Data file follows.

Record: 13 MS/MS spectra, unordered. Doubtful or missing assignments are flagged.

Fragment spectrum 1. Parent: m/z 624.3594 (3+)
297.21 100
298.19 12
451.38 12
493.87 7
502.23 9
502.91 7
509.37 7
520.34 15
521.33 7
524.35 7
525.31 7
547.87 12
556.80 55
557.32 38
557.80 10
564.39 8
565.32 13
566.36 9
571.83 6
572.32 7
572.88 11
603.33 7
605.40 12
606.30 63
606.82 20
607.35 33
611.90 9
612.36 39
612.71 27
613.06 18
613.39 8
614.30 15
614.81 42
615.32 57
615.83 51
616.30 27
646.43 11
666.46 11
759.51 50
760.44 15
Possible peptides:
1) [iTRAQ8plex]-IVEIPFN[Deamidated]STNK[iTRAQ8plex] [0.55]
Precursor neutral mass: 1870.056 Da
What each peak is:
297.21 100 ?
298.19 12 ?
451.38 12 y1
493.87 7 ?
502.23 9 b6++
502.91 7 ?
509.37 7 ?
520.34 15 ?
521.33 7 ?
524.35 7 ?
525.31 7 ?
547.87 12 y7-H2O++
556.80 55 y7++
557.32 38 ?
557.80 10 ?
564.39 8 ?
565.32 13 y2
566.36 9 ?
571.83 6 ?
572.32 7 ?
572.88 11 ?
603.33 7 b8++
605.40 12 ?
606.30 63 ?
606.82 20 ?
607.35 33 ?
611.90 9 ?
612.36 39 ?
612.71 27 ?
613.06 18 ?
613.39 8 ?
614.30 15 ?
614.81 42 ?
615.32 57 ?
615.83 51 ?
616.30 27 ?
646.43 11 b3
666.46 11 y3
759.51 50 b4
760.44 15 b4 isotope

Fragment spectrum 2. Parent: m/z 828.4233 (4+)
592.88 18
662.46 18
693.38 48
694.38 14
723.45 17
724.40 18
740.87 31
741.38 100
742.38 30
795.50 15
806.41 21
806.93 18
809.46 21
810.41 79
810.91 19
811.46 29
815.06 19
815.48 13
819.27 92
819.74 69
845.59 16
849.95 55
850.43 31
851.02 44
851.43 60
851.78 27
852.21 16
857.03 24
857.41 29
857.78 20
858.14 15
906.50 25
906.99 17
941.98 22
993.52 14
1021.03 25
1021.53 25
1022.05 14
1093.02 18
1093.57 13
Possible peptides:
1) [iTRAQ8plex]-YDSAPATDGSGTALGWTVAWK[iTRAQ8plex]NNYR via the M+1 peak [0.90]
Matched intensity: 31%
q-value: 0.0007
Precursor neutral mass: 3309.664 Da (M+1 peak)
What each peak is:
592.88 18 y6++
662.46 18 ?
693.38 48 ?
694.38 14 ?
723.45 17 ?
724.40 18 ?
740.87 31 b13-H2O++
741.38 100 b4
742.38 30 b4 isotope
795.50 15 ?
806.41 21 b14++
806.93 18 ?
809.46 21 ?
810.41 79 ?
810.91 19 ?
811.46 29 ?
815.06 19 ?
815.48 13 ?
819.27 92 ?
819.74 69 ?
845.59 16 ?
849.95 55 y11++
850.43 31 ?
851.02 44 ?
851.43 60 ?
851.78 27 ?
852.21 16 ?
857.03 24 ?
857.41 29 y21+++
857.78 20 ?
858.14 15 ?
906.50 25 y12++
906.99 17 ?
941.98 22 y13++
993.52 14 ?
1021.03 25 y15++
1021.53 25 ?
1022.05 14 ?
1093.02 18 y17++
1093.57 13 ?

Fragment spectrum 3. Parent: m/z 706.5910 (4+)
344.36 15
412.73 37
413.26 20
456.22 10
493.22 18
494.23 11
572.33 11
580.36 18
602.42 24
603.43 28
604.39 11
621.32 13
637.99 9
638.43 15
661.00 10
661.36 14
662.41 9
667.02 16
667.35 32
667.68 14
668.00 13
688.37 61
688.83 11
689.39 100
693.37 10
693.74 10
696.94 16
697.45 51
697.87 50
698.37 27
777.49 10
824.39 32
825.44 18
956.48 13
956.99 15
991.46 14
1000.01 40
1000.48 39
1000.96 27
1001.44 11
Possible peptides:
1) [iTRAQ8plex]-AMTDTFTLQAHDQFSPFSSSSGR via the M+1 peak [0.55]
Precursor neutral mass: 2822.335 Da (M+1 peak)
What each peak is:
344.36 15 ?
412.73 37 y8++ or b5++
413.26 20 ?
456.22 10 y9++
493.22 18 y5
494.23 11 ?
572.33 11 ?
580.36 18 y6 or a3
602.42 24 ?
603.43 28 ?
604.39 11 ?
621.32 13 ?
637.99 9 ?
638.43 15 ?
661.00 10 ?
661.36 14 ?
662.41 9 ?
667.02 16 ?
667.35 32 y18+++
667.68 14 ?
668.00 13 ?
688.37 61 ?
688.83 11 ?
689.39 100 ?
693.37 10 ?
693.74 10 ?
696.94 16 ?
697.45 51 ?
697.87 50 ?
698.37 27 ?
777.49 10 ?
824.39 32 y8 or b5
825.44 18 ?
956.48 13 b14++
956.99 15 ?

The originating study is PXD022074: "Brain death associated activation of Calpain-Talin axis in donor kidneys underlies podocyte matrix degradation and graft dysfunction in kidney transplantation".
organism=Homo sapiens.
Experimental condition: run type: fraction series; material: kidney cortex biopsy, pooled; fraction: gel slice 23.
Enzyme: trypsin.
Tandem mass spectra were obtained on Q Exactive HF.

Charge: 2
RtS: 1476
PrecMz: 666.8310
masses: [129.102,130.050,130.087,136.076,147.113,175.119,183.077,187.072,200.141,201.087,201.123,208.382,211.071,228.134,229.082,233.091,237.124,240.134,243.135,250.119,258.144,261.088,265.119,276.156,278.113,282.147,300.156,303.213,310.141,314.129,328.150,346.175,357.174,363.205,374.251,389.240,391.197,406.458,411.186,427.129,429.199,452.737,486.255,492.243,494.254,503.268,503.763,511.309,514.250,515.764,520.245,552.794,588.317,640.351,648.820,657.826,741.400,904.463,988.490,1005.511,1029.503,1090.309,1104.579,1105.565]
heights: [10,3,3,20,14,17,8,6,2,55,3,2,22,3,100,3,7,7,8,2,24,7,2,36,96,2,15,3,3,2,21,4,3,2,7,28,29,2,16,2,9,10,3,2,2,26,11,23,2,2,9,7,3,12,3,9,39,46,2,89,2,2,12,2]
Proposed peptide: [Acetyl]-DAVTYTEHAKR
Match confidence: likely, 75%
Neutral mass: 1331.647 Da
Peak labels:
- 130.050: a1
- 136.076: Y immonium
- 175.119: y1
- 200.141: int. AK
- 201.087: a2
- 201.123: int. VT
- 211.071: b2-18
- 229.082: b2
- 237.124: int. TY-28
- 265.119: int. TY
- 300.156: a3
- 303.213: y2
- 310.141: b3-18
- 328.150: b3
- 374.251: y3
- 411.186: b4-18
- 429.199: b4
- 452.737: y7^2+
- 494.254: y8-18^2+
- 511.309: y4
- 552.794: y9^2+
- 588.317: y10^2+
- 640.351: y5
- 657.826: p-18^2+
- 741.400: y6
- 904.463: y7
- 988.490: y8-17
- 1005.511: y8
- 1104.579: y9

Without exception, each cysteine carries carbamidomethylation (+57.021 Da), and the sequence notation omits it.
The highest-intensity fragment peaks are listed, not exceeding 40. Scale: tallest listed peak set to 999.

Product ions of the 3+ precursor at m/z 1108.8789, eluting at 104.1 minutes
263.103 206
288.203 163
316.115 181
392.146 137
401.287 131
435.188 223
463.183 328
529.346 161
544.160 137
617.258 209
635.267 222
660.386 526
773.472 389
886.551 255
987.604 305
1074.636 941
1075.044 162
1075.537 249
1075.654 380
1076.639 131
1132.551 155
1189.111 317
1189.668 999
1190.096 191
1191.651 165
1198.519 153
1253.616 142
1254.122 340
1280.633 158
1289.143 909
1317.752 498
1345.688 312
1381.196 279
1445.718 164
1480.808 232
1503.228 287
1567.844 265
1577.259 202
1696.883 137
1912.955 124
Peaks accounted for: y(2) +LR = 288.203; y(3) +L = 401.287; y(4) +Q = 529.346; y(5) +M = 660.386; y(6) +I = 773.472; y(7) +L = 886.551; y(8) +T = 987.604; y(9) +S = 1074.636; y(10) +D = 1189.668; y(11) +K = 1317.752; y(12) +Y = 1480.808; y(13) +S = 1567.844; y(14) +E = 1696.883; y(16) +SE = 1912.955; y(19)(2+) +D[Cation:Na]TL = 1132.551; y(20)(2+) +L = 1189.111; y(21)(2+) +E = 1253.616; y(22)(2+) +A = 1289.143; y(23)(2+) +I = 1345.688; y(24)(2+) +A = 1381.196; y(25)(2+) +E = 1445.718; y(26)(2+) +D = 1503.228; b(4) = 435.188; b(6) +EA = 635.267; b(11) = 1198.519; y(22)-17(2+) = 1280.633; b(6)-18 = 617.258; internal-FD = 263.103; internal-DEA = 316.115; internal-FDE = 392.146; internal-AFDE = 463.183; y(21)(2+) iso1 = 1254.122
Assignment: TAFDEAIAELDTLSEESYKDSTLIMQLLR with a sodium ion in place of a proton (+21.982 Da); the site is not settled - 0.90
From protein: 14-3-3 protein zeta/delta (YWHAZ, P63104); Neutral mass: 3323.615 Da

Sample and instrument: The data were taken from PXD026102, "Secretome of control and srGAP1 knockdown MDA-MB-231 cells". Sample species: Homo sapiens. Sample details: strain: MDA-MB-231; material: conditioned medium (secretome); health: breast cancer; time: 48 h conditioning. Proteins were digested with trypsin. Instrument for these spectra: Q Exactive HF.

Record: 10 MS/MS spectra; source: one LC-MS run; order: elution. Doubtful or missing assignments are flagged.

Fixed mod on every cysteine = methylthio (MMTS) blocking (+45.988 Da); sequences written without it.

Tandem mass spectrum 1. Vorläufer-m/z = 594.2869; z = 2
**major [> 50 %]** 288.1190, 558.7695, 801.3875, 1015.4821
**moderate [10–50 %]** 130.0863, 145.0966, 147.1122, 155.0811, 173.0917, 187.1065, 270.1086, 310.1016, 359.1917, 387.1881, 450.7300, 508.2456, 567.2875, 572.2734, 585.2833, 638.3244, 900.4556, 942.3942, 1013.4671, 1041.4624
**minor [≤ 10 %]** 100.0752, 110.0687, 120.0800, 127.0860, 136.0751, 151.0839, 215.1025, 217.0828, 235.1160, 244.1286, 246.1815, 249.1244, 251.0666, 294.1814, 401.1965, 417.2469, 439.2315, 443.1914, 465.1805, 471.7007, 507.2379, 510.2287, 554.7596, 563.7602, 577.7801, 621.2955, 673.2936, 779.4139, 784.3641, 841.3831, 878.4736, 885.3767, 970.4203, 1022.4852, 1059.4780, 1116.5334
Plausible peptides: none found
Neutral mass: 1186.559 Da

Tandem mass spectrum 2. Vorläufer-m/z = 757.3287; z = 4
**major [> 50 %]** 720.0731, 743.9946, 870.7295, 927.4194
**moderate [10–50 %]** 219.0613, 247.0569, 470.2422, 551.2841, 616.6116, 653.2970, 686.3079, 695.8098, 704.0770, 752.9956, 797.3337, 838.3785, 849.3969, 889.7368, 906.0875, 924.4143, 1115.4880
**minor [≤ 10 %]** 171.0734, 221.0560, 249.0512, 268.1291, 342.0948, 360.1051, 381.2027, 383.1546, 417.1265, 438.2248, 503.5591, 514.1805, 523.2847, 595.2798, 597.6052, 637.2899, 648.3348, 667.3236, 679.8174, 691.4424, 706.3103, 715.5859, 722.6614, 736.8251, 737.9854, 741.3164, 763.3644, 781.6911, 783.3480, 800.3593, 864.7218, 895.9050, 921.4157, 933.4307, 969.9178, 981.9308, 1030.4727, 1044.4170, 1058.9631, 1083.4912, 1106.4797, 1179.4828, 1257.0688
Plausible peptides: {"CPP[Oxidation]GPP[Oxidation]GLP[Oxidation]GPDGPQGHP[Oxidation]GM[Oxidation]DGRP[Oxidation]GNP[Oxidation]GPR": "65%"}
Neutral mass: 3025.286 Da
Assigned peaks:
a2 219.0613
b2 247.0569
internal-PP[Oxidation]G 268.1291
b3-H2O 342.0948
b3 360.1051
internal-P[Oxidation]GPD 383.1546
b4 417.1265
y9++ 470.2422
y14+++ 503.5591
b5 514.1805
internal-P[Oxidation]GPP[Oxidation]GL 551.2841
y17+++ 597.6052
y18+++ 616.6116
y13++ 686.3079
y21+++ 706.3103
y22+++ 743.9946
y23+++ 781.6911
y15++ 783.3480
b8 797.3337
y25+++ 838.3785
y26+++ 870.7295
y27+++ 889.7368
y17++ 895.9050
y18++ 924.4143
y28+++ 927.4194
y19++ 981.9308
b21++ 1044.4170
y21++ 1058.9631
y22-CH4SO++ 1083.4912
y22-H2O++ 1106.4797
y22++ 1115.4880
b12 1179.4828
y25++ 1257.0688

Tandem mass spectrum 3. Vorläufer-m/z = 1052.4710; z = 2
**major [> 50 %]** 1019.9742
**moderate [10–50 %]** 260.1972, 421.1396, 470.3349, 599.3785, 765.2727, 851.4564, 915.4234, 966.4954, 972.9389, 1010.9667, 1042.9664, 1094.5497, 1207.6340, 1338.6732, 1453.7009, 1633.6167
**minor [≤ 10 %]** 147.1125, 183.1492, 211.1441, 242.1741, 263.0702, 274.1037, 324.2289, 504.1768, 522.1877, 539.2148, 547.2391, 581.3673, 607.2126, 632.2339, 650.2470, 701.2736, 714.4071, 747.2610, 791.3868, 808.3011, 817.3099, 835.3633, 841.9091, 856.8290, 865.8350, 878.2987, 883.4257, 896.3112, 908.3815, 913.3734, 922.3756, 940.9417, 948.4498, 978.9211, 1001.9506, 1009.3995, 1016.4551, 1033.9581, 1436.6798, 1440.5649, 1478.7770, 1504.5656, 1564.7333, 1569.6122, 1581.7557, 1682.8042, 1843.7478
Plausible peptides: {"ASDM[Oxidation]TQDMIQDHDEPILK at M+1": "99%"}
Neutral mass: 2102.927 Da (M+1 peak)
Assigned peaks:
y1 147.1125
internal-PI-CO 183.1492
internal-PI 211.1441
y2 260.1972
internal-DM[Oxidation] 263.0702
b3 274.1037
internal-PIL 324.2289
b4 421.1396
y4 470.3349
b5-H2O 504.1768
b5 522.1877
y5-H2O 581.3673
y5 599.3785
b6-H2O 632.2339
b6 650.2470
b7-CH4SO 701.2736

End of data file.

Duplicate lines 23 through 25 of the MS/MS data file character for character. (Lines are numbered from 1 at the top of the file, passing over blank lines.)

572.88 11
603.33 7
605.40 12